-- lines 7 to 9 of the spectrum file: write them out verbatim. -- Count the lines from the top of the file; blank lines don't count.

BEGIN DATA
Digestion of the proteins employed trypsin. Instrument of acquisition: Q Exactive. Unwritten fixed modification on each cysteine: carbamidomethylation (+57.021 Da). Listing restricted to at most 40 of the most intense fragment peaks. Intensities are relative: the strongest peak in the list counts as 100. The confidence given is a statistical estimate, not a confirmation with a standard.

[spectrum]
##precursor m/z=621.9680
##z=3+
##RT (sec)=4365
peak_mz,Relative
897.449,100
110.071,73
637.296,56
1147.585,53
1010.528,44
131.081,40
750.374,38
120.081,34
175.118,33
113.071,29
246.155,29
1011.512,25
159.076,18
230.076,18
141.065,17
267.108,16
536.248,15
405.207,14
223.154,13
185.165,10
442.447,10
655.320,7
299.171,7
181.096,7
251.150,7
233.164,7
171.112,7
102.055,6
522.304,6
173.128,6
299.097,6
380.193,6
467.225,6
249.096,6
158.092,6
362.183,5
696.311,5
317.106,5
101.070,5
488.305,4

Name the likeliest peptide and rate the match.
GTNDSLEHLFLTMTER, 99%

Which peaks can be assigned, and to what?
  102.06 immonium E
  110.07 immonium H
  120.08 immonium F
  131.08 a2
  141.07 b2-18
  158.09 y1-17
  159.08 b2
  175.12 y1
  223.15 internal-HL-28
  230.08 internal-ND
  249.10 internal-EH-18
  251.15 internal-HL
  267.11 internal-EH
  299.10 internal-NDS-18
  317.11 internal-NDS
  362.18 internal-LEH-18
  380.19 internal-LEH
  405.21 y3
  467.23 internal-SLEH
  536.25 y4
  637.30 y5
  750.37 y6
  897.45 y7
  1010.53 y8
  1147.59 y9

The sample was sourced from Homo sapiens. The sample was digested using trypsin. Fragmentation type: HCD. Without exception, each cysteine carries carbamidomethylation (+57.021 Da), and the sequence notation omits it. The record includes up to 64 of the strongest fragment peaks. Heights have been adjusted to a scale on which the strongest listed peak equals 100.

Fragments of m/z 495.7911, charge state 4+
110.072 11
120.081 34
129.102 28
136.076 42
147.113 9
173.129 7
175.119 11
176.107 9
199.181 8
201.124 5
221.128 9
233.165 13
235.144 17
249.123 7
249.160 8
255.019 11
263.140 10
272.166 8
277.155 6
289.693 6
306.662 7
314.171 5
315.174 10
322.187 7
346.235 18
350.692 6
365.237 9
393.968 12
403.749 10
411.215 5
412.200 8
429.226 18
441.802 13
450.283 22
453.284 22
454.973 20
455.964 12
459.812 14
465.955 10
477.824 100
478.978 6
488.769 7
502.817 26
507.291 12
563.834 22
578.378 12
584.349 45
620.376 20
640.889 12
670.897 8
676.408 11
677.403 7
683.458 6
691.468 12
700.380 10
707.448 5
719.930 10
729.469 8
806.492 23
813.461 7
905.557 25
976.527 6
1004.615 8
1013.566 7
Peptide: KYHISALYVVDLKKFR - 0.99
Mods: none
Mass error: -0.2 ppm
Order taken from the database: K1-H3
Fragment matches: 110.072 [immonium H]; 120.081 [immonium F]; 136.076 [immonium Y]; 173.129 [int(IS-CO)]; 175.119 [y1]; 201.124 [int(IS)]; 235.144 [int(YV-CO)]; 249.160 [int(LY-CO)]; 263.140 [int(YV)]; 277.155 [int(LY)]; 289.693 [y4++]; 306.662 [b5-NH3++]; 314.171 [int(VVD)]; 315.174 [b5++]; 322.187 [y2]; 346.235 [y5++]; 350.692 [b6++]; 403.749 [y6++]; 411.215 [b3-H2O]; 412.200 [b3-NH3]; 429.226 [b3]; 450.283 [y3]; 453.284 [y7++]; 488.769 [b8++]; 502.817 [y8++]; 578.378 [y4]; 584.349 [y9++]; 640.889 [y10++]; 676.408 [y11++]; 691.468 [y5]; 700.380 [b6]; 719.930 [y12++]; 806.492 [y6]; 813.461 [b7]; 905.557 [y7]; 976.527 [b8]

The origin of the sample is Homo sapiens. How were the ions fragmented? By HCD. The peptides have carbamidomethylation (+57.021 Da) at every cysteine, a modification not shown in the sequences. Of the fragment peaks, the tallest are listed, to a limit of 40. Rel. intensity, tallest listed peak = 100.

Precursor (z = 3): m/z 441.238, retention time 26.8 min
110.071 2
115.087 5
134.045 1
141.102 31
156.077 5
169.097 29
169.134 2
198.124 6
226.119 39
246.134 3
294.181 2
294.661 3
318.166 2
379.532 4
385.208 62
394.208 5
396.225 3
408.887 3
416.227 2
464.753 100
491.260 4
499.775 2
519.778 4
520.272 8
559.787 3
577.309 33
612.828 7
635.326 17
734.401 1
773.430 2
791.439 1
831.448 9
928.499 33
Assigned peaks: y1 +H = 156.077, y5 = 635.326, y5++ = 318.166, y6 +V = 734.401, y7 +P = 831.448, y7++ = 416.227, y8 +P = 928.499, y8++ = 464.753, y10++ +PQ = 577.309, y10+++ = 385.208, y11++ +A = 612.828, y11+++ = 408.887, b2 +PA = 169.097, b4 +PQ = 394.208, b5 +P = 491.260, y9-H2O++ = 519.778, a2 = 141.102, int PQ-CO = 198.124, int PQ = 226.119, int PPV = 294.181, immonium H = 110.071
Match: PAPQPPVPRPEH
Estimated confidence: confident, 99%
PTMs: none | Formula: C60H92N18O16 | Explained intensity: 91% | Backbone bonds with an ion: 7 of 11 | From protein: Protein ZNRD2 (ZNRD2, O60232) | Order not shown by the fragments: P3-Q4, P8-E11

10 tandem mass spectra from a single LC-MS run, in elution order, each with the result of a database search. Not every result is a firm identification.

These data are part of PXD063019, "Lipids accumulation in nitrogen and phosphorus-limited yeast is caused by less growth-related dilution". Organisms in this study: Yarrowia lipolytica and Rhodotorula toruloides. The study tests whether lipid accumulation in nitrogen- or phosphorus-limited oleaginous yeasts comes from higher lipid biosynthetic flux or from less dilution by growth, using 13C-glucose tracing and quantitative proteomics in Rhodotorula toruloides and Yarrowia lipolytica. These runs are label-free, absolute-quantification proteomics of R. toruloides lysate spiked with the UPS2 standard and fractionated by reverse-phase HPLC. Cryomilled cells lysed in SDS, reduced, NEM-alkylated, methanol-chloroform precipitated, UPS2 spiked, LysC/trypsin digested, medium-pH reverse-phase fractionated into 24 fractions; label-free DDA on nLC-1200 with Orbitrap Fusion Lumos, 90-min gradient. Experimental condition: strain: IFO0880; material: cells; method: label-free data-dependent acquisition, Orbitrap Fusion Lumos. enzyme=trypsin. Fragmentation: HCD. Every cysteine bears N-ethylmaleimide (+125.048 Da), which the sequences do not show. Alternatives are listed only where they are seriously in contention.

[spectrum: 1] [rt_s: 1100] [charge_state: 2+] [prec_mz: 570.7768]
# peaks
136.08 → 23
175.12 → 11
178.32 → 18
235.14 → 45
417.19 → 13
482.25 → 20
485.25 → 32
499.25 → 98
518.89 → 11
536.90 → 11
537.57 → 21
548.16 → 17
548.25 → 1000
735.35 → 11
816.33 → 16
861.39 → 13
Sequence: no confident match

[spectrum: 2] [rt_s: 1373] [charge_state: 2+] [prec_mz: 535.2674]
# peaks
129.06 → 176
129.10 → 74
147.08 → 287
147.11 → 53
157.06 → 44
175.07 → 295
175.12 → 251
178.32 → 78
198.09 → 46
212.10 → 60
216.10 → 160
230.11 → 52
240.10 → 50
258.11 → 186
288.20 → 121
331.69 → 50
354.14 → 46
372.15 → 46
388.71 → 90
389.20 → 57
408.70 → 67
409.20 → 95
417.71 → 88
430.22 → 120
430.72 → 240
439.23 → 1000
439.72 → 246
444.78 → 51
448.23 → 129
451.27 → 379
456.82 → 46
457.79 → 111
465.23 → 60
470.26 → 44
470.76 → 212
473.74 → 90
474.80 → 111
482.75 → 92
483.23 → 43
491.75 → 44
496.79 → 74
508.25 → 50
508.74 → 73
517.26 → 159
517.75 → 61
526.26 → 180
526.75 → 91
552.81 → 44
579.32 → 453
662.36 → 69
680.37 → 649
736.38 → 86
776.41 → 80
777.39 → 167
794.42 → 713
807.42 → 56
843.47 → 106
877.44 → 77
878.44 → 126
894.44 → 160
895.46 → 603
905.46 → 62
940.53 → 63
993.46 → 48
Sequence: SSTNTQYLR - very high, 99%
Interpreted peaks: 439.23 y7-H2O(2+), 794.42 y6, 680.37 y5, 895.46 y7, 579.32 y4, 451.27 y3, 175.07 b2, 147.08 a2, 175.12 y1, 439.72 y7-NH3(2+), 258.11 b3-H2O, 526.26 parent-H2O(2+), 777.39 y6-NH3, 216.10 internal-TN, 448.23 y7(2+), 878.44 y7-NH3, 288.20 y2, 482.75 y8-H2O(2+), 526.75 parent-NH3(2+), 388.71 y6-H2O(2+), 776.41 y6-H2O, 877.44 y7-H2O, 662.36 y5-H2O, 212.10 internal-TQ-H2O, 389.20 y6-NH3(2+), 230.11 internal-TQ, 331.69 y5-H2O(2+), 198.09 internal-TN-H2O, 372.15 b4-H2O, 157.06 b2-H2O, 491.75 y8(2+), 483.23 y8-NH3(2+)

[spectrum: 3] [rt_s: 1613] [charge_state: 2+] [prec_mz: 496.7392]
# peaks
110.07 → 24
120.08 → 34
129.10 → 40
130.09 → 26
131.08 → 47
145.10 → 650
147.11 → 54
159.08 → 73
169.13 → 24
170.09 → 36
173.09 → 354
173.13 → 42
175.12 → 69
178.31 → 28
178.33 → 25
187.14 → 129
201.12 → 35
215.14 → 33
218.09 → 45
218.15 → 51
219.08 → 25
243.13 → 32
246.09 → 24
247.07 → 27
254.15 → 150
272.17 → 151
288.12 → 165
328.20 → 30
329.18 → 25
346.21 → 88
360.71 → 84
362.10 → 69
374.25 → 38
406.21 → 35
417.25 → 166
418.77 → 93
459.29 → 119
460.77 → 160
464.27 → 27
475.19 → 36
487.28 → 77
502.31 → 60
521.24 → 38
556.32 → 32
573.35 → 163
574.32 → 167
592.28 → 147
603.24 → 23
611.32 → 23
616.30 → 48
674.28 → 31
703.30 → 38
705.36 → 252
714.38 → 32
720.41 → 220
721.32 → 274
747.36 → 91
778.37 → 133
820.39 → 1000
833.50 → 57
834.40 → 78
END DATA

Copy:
897.449,100
110.071,73
637.296,56